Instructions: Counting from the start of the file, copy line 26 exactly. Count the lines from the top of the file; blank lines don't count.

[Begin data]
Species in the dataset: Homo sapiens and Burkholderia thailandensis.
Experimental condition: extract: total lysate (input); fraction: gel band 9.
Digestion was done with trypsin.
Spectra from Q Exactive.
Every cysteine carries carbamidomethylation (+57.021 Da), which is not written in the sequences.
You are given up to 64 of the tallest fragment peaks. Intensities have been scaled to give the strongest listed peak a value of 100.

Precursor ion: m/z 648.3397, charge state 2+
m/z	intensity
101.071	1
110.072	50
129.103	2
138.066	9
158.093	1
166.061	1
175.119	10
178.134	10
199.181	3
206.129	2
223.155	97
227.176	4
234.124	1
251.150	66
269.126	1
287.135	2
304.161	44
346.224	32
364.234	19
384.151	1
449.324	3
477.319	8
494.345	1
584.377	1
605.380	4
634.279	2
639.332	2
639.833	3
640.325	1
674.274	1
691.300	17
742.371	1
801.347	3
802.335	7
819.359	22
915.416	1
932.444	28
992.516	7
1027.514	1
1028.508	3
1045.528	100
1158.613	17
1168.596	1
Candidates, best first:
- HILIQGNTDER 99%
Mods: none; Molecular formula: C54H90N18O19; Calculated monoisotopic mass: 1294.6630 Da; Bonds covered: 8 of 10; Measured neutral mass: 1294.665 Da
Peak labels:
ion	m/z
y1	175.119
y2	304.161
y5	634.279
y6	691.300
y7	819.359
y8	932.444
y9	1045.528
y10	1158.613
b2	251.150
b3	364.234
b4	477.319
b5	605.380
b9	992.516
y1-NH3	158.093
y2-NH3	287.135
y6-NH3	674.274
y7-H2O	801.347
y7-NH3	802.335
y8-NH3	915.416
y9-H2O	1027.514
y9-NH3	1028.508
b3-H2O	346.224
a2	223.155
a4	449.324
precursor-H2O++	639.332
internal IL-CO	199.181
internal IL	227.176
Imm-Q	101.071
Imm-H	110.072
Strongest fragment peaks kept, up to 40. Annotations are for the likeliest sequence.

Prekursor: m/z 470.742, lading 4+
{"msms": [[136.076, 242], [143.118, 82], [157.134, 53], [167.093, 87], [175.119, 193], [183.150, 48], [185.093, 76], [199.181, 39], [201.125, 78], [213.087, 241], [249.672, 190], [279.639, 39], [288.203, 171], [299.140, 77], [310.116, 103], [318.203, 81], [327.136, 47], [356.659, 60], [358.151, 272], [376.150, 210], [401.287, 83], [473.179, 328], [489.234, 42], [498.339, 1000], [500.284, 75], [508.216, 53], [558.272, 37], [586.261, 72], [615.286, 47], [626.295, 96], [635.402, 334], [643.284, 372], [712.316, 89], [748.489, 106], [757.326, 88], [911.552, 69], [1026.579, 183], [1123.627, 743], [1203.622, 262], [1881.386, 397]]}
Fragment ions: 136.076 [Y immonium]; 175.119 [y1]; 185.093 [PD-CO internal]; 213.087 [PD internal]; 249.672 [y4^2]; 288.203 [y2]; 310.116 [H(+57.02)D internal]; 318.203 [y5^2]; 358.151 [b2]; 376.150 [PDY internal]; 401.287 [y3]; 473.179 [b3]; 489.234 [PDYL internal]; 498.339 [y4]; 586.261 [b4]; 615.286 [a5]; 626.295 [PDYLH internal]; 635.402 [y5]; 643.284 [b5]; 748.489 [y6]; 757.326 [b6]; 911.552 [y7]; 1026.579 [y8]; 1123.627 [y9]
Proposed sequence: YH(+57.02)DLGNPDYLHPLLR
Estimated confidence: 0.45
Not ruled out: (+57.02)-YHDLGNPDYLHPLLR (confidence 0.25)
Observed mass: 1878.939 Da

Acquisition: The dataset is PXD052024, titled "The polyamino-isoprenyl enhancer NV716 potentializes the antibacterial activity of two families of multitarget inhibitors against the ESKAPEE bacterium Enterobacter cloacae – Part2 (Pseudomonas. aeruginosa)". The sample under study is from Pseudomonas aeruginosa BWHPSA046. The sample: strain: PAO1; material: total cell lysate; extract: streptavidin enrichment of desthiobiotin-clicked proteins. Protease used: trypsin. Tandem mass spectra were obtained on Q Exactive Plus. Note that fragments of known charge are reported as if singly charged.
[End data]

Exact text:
346.224	32